So, yesterday afternoon I resolved to replace the fixture, knowing that I could blog afterwards. I’ve done this sort of repair pretty often in my life, so the old fixture came down, and the new one pretty much flung itself up onto the underside of the cabinet. At that point I was reminded of a fundamental principle of home repair. When attaching something to the bottom of something else, you will have screws that point up.
My hands like to tell me to go to hell sometimes, for technical reasons beyond the scope of the current discussion. When I focus on doing something they will shake. When I really concentrate, they shake even more. When I get frustrated, that’s like permission for them to do The Harlem Shake (you young folks check the link). When I leaned over the counter, under the cabinet, backward and upside down to thread these screws, that’s when the fun began.
About an hour later I passed my wife, who was sitting in the den, and she asked what I’d been laughing about. I told her I’d just taken an hour to do something I used to be able to do in about 30 seconds, and she expressed her sympathy. I didn’t touch on the hour’s worth of events that took place before I laughed. Here’s an excerpt:
I try to thread a screw and drop it.
I try to thread it with the other hand and drop it.
I put it on the end of a screwdriver and drop it, where it falls behind the toaster.
I think bad words and consider smashing the olive oil bottle on the inconceivably hard tile floor.
I drop the screw five more times in a row.
I actually pick up the olive oil bottle but take a deep breath and put it back down.
I drop the screw four more times.
I start to ask my wife for help, but I think ‘What if I was here by myself?’
I drop the screw three more times, until it falls on the floor where it rolls under the refrigerator.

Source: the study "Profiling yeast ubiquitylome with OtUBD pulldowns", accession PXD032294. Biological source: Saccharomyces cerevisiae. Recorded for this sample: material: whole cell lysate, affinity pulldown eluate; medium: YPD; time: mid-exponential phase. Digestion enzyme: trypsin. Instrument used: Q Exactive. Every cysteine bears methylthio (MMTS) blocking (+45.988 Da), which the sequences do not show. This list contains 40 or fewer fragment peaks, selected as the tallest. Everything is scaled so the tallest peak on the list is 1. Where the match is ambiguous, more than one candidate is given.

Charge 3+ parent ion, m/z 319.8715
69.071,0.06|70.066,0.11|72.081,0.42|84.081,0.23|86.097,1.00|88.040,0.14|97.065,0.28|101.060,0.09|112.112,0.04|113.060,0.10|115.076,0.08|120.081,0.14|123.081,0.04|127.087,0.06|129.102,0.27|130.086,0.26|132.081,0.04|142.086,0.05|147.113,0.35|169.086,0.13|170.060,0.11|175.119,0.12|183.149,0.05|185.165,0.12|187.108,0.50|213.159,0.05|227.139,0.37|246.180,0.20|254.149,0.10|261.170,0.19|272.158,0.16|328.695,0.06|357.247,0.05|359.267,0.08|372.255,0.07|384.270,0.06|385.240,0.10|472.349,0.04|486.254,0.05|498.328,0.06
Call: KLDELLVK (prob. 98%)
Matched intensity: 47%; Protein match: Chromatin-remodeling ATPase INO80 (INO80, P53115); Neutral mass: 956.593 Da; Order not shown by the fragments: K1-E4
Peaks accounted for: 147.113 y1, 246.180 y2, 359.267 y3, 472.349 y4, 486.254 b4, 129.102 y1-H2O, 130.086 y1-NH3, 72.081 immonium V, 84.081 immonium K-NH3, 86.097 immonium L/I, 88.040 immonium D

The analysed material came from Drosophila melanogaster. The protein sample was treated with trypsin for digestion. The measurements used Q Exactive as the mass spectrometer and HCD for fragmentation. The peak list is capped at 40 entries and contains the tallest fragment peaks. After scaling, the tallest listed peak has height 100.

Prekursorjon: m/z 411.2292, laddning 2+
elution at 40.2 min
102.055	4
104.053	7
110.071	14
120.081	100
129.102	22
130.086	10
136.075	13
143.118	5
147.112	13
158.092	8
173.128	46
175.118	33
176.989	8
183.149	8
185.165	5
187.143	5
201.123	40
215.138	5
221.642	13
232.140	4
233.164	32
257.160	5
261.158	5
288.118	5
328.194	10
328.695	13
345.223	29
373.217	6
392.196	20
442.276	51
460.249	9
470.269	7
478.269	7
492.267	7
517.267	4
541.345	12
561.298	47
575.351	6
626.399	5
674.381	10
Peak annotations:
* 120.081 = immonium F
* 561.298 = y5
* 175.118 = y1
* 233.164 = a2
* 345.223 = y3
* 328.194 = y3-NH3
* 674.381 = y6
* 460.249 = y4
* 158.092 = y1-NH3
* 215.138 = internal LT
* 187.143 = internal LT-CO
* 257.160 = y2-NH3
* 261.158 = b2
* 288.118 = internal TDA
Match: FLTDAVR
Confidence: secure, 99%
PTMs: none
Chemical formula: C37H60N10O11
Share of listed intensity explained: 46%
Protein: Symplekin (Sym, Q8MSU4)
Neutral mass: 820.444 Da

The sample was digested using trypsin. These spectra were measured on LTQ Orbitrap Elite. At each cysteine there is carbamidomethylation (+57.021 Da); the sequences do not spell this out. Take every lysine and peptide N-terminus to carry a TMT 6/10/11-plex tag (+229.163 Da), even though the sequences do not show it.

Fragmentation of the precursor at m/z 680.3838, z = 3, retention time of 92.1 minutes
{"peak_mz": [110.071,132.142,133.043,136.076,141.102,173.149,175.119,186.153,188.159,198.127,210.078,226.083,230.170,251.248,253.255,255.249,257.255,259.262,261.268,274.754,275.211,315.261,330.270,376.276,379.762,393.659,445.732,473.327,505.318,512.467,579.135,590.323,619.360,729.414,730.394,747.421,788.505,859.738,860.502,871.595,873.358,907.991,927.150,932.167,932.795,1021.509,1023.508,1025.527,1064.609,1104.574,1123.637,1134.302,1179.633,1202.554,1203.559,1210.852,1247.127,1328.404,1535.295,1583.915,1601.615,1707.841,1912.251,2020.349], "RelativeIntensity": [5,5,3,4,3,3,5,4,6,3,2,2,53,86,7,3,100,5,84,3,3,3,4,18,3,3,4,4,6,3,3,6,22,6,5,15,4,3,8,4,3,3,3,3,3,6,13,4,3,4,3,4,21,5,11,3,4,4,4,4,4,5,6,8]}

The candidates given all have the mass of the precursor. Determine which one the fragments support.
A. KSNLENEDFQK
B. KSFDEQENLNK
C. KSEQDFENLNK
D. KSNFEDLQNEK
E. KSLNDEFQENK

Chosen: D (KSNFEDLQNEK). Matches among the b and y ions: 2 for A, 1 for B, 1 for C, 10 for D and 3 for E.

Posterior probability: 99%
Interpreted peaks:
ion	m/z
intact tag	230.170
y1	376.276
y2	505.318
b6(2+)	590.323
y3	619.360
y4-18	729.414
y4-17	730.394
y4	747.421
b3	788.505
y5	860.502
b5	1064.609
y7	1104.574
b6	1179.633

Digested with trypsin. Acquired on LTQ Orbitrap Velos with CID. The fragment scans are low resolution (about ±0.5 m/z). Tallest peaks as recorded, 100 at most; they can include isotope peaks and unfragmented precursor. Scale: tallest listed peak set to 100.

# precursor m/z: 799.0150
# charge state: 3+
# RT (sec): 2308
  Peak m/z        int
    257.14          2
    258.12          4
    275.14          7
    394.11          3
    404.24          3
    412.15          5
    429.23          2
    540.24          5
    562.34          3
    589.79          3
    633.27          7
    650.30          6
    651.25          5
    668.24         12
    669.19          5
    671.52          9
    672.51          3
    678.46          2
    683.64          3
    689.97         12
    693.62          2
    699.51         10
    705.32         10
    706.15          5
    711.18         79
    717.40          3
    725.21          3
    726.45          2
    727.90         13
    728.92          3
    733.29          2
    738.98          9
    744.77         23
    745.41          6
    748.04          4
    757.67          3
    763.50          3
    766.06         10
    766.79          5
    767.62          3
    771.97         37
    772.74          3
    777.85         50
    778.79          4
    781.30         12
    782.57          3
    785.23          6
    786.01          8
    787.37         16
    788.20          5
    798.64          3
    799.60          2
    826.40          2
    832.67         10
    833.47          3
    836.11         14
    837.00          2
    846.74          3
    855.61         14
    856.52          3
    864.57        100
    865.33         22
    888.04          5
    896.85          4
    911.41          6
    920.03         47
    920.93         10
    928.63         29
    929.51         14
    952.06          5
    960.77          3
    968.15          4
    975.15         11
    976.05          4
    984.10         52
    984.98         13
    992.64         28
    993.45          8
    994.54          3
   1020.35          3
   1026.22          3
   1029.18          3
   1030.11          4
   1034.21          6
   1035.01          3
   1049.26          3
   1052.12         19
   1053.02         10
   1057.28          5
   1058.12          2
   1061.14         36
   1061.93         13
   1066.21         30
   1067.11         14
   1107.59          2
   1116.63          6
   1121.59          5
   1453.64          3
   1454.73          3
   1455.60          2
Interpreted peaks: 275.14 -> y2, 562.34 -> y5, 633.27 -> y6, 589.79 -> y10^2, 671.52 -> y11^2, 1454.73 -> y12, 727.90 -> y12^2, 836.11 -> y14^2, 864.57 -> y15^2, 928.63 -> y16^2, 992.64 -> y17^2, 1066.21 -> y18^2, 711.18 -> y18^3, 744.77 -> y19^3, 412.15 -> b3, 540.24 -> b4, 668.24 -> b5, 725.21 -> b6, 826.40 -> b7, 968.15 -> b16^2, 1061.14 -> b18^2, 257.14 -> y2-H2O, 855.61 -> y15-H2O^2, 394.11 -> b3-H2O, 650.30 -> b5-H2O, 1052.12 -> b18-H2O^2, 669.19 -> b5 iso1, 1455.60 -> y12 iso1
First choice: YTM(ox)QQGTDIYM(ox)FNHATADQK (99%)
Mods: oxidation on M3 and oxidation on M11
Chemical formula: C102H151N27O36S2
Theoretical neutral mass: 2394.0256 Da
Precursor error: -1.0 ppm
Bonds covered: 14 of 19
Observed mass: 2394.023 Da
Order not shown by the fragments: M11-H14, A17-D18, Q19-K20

I walk around the kitchen a couple of times thinking that I could take the olive oil bottle out back and down the alley to smash it, where no one would ever need to know.
I move the refrigerator and get the screw.
I fold masking tape on my fingertip and stick the screw to it, then I try to thread it and drop it inside the toaster.
I shake the toaster upside down for the screw, and I clean toast crumbs off the counter, wondering why we haven’t died in a fire.
I drop the screw ten more times in a row.
I wring the dish cloth full of toast crumb really hard. I think some of the molecular bonds may have broken.
I drop the screw another ten times in a row.
[Imagine that this goes on for about another 45 minutes]
All the gods from every religion in history guide my hand, and I thread the screw.
I laugh because nothing is broken and everyone is still alive.
Now that I have, in the manner of a neurologically-challenged Prometheus, restored light to our kitchen, I’m pretty much out of bad reasons for not updating this blog. I can’t think of any good ones either, so here we are. All I need are a title and a photo before I post this. What photo should I use? The light fixture conquered and gloriously mounted on my cabinet? Or the cat eating yogurt?